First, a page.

Like It is (2CD/DVD)
"YES - the combined age of the five guys on stage at the Hippodrome was more than 300 years - and some unkind souls would say that feels almost as long as some of their more indulgent numbers.
But everybody knew why they were here. We all knew well in advance what Yes were going to play even down to the encore, and the scene was set with the entrance music of Stravinsky’s Firebird theme - just like Yes used 40 years ago. But although there were no surprises in what they played, there were plenty in how they played.
Aggression isn’t probably a word that springs to mind when it comes to Yes, but there’s plenty present - along with the shifting rhythms, hardcore virtuoso musicianship, sheer power and soaring over it all the high clear harmonies and sweeping melodies that make Yes Yes
Original singer Jon Anderson is not currently with the band - but his replacement, 43-year-old American Jon Davison, is a more than adequate stand-in, sounding uncannily like Anderson at times but adding his own touches to the songs and a friendly vitality to the band onstage. The other long-standing Yesman not present is grumpy old Rick Wakeman. This time on an array of keyboards we have Geoff Downes, who has been playing with Yes on and off for 30-plus years but whom many may know best and possibly not too fondly for Buggles and Video Killed the Radio Star.
The rest of the band - guitarist Steve Howe, bassist Chris Squire and drummer Alan White - are as Yes was 40 years ago - and although age may have had its impact on their hairlines or girth or ability to bop around the stage, it has totally failed to diminish their musical skills.
Howe can still play lightning fast and pure, delivering faithfully favourite old solos but also bringing new embellishments and invention. And Squire showed just how important a part his melodic driving basslines have always been to the distinctive Yes sound. And when the band are playing as one they can still deliver moments that can take your breath away.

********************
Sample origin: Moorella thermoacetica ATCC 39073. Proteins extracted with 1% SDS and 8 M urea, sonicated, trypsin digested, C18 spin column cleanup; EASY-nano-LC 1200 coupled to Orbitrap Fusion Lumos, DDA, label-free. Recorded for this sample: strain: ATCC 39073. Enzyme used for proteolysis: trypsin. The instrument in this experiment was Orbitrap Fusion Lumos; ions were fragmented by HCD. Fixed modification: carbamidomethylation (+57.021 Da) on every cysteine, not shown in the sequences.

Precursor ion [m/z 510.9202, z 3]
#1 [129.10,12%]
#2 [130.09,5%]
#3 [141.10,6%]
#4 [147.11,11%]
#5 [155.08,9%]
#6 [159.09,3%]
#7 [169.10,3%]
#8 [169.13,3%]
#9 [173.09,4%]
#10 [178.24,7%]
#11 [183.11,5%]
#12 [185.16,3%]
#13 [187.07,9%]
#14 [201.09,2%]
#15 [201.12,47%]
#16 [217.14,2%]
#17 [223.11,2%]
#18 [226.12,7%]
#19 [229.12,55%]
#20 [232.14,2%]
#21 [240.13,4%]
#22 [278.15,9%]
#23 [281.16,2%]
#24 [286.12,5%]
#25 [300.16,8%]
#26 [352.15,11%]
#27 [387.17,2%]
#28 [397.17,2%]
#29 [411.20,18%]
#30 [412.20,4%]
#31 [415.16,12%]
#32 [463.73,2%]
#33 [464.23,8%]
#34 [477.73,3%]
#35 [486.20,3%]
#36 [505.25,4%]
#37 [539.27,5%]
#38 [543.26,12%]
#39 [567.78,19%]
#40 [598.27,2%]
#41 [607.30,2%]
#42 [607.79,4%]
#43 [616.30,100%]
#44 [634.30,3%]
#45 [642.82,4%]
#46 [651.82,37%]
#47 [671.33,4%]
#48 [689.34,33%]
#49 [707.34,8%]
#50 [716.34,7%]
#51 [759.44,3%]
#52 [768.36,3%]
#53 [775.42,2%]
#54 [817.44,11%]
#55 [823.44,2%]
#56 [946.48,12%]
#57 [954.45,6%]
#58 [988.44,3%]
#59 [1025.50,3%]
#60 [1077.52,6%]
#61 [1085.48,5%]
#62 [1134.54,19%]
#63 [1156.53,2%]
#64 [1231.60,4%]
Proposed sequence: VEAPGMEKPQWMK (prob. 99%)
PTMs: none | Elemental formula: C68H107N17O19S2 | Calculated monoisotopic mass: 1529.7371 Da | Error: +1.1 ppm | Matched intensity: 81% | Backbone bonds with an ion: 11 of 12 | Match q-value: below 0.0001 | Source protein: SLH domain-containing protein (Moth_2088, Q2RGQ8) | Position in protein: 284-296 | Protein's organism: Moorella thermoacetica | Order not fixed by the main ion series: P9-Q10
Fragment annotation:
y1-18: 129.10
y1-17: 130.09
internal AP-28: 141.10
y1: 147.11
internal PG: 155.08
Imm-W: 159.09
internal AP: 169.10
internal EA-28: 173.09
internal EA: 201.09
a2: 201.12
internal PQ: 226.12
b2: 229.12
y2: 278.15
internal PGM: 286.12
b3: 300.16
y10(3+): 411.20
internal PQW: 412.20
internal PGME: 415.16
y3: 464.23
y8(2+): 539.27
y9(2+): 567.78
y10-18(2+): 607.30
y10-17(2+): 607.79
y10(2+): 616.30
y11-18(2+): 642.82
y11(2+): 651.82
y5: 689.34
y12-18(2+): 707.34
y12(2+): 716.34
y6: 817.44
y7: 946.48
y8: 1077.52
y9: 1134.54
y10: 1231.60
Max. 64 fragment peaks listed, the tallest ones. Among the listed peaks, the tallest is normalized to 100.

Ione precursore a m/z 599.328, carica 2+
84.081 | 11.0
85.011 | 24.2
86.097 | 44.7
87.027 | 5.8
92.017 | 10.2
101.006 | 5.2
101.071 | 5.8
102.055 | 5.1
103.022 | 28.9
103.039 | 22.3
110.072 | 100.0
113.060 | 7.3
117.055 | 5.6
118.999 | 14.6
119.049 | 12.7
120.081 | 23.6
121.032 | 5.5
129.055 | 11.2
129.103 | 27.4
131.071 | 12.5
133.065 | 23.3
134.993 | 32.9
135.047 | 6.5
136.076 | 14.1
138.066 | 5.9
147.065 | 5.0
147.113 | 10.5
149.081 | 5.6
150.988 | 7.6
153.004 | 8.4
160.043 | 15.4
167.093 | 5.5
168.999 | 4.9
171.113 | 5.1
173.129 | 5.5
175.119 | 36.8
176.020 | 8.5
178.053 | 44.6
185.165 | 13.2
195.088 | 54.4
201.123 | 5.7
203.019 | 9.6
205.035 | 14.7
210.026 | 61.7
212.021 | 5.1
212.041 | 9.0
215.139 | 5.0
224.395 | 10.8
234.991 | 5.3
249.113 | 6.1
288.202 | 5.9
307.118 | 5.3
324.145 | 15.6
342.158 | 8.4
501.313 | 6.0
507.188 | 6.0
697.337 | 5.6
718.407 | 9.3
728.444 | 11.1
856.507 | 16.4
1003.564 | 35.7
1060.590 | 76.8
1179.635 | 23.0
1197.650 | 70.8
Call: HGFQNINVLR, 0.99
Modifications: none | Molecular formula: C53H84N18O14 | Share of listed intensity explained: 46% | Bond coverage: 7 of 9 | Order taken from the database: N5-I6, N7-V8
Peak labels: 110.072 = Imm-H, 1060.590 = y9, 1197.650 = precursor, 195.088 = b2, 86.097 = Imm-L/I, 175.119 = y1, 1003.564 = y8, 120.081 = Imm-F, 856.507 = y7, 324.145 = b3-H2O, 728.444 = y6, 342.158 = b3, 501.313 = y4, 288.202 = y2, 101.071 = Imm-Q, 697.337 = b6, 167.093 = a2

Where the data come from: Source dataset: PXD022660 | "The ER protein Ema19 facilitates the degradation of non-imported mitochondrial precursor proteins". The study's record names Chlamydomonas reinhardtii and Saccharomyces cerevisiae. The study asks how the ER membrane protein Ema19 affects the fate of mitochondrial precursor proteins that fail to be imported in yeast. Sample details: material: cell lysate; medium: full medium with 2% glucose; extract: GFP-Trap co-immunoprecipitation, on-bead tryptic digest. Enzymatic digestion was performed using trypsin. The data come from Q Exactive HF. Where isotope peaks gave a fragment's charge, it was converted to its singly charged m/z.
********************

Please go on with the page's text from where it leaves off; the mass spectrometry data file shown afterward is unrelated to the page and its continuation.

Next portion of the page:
It’s something of a rarity to have a rock concert at the Hippodrome - perhaps the fact the concert was being filmed meant they wanted a more theatrical setting. It seemed quite apt that there were occasional elements of pantomime - “Hello Bristol!” “Hello Steve!” - and the rather startling appearance of Chris Squire’s triple-necked bass. There was also a large screen showing films largely with New Age/old hippy themes - lots of fractals and turtles - and during Turn Of The Century what looked disturbingly like a cross between Game Of Thrones and a cereal advert. And the explosion of confetti towards the end during Perpetual Change could have seemed tacky - but it worked beautifully with the soaring optimism of the music and had the audience grinning like the children they were long ago.
Highlights were too numerous to mention, but there were a few moist eyes around at the opening of And You And I; Yours Is No Disgrace sounded as good as it ever has; and the transition from the "give peace a chance” section of Your Move to the rocking abandon of All Good People might well have had a younger audience dancing in the aisles. As it was by the time the encore of Roundabout came around everybody was on their feet.
It’s more than 40 years since Yes were first a huge name - able to release a triple-disc live album and have a top 10 hit with it. They and their audience may have aged a lot - but Yes still sound as good as ever when they hit those dizzyingly exuberant moments of wonder. And the audience wasn’t entirely grey-haired and wallowing in nostalgia - my 15-year-old daughter wasn’t the only youngster up and whooping at the end." - The Bristol Post